Educated Professionals and Jihadism in South Asia
by Stephen Schwartz
Whoever deserves original blame for the horror, one thing is certain: the conflict in Assam has been and will be manipulated from a distance by Islamist extremists. And the "emirs" who work constantly to multiply confrontations between Muslims and non-Muslims do not share the often-deplorable lives of the people whom they would incite against one another.
Some Muslim leaders have acted responsibly in the recent crises. After Muslims committed anti-Buddhist vandalism in Lucknow, the All India Ulema and Mashaikh Board (AIUMB), a spiritual Sufi coordinating body headquartered in that city, called on Muslims "not to resort to demonstrations, [to] maintain calm and respect the law." Syed Babar Ashraf, national AIUMB secretary, demanded that Muslims "stand firmly against all the evil forces which are trying to weaken the democratic and secular fabric of India."
Meanwhile, Islamist activists, as indicated by research and publications over the past three decades, often differ markedly now from the disadvantaged and ill-guided Muslims in whose name they claim to act and whom they hope to recruit, from Assam to Afghanistan. In the arrest in late August 2012 of 16 members of the so-called "Indian Mujahideen" accused of terrorist plotting, all were representatives of the educated elite. With six detained in Bangalore, five in Hubli, four in Nanded and one in Hyderabad, they included, according to the London Daily Mail of 2 September 2012, "A journalist, a doctor, a researcher at the Defence Research and Development Organisation, an employee of a major computer [multinational] and an engineer – all professionals, many excelling in their chosen fields." The Mail identified "Muti-ur-Rahman Siddiqui… a reporter who covered the higher education beat for the English daily Deccan Herald, Master of Computer Applications student Shohaib Mirza and his brother Aijaz Mirza, a DRDO junior scientist, [as] among those arrested."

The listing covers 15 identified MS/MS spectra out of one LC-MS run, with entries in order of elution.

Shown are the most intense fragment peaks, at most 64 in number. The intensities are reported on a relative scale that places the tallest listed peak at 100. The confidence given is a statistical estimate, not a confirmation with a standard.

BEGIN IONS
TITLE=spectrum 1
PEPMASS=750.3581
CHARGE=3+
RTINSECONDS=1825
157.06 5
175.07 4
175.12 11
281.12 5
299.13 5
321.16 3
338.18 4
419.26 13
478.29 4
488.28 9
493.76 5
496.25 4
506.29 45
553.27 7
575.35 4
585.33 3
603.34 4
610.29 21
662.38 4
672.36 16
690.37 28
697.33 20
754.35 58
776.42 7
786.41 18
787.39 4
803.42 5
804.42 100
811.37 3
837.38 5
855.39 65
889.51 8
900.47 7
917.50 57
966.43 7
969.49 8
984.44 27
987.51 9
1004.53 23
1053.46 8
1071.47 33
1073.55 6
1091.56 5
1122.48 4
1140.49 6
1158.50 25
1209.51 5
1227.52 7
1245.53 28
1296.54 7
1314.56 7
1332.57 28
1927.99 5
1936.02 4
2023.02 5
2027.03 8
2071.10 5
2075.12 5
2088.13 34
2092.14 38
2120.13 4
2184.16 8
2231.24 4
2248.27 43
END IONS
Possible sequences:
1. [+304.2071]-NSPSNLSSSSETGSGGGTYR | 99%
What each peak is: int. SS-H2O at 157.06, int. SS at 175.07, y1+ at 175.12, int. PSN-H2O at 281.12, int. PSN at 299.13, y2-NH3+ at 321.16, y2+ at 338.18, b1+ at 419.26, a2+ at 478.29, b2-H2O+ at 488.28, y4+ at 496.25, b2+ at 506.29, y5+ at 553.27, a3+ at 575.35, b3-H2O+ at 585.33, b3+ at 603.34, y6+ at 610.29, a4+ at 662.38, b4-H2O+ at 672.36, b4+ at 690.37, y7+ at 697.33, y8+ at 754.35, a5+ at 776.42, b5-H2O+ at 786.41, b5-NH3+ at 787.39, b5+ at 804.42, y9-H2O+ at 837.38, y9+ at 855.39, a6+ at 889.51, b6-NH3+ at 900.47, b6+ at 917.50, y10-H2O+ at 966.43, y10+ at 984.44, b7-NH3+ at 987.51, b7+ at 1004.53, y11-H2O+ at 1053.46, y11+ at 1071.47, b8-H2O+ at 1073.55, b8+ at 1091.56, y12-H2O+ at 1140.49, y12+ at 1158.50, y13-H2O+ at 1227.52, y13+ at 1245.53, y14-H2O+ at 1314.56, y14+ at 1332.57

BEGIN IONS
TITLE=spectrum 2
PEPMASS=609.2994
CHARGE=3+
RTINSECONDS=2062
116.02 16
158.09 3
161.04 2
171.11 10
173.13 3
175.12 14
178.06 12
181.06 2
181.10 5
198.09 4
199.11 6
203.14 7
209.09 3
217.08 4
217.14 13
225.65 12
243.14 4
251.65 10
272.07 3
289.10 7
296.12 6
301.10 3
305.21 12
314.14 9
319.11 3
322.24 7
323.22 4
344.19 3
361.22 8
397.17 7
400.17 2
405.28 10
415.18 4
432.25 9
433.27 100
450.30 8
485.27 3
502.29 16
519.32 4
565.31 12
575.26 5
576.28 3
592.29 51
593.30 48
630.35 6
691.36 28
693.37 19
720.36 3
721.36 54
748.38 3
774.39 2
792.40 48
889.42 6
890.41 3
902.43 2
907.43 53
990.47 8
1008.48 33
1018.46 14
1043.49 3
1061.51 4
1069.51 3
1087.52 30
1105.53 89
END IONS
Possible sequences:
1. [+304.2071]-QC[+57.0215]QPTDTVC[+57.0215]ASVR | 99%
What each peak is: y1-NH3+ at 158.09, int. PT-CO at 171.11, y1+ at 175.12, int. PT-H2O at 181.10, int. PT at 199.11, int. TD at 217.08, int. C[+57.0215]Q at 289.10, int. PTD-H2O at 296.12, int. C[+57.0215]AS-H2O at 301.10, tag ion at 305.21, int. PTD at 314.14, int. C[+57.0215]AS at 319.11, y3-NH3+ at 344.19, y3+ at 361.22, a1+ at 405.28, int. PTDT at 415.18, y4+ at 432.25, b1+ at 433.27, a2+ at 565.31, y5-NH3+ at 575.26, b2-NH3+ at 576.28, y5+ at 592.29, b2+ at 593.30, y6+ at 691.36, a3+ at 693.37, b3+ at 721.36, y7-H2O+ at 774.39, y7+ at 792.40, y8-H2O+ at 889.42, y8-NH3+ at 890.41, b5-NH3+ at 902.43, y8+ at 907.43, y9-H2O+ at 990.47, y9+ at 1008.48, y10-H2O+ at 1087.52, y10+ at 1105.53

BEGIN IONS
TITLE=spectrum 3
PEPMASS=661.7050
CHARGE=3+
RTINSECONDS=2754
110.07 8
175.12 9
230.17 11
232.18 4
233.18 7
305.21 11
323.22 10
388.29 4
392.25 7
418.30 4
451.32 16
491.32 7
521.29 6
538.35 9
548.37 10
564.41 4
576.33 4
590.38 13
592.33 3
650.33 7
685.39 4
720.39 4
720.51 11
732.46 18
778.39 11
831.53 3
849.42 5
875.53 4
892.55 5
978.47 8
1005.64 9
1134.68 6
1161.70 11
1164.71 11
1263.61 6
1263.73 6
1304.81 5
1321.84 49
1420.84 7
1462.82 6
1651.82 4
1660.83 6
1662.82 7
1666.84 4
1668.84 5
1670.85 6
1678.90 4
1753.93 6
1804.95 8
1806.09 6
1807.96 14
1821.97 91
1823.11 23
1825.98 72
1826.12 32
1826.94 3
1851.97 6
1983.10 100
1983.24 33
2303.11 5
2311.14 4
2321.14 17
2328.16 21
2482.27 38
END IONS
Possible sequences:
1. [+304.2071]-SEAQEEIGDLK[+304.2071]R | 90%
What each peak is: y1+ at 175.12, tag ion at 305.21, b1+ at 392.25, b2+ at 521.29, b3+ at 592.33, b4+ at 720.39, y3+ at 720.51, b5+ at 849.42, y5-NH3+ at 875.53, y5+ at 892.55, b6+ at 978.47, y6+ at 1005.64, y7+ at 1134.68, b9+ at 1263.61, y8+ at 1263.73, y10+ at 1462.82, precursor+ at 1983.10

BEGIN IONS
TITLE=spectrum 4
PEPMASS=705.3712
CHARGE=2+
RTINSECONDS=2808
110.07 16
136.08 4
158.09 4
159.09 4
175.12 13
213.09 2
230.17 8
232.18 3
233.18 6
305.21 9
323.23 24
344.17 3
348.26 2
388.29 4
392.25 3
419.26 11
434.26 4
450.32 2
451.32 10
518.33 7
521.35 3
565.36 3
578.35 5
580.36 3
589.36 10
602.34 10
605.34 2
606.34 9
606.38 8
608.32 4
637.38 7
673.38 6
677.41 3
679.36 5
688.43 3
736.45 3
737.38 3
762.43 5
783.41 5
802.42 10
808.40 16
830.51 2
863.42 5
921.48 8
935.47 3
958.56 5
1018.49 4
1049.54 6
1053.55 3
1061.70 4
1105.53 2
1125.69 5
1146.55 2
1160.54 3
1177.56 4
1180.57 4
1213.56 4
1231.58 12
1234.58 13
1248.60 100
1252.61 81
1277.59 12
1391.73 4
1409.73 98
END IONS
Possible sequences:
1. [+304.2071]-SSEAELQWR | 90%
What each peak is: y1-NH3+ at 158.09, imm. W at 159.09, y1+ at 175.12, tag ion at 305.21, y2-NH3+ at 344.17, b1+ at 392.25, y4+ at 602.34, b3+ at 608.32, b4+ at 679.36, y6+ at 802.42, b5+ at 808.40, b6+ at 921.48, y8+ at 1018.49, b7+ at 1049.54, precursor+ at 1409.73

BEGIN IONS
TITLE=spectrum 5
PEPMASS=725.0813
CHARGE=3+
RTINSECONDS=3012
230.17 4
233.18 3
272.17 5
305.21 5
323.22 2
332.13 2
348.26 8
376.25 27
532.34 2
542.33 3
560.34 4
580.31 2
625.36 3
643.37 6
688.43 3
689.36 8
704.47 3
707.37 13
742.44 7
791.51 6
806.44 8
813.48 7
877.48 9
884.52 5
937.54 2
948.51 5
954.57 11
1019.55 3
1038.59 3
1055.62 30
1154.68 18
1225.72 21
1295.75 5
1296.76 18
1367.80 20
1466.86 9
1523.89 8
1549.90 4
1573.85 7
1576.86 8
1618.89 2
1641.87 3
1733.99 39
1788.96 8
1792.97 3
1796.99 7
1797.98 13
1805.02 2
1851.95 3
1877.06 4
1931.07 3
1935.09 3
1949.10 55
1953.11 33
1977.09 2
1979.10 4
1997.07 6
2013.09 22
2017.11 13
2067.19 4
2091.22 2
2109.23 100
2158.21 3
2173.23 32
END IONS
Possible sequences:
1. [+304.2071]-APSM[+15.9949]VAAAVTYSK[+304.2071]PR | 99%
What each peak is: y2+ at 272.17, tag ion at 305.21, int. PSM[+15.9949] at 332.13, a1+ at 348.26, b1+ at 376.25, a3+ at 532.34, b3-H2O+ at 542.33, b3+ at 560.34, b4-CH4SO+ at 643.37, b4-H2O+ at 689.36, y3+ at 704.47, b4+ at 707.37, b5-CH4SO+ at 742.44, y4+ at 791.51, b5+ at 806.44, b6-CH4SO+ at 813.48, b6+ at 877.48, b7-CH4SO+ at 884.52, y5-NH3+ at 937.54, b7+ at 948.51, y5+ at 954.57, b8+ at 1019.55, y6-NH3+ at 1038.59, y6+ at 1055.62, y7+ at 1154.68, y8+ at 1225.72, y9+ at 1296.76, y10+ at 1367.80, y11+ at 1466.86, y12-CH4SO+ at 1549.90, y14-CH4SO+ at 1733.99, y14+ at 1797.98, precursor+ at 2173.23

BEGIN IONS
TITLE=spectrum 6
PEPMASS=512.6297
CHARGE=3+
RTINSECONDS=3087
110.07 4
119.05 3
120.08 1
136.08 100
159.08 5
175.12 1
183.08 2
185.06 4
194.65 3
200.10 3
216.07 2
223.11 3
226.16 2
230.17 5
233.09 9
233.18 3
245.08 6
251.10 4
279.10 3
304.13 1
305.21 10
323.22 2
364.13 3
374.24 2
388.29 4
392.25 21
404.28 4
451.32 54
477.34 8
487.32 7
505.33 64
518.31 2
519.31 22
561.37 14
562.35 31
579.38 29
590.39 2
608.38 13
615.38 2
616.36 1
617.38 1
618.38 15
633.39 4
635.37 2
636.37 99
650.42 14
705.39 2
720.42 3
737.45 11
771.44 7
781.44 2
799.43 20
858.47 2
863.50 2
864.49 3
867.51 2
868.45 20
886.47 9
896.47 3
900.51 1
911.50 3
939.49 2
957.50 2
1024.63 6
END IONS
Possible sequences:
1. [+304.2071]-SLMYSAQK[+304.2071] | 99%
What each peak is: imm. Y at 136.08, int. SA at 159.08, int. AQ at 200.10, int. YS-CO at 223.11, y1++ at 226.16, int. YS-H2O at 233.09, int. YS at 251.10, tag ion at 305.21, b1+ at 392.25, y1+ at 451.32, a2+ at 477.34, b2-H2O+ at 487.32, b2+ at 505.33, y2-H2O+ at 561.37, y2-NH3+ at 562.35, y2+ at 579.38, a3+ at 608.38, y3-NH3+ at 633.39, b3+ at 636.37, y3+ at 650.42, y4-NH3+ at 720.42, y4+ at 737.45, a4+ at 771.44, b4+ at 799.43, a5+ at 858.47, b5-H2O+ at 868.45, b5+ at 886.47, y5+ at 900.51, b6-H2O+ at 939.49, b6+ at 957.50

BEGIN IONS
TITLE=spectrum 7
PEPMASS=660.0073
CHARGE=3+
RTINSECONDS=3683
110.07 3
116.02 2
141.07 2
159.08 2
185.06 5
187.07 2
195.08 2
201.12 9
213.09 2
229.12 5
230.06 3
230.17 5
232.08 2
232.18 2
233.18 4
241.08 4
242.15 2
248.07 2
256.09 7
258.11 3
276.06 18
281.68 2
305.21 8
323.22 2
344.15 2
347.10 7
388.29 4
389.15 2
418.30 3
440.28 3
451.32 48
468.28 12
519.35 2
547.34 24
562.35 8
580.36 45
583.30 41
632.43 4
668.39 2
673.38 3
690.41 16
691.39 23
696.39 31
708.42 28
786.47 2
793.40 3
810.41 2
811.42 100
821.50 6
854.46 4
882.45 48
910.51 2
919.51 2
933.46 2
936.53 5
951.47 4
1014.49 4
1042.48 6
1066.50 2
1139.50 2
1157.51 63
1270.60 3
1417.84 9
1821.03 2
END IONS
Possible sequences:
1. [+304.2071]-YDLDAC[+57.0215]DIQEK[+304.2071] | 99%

The Mail contrasted this profile with the common image of the South Asian jihadist as "a madrasa-educated, semi-literate individual." Why, one wonders, would a doctor or engineer, with a prestigious career, turn to radicalism? Yet the involvement of prosperous Muslim professionals in jihadist activities is hardly new, counter-intuitive as it may seem to those outside the Muslim community.
The 2007 London and Glasgow car-bomb plot provided the first example of the participation of a medical professional in a terrorist assault in Europe – Bilal Abdullah, an Iraqi doctor. But before then, the appearance of medical personnel in Islamist terrorism in the Middle East had become almost commonplace. Globally, Dr. Ayman Al-Zawahiri, successor to Osama Bin Laden as "emir" of Al-Qaida, is the best known example. Al-Zawahiri was trained as a physician and comes from a prominent Egyptian medical family. There have been numerous others like him. In Afghanistan, the well-educated Al-Zawahiri became the epitome of ultra-fundamentalist Islam, while a local, unsophisticated figure like the Taliban chief Mullah Muhammad Omar lost standing and is nearly forgotten.
The organization I founded, the Center for Islamic Pluralism, published a report entitled "Scientific Training and Radical Islam" in 2008. Therein, a group of contributors analyzed the motivations of Muslim doctors to join in homicidal extremist conspiracies. Obviously, such a commitment clashes with the traditional view – among Muslims as well as in other communities – of the medical practitioner as pledged to preserve life.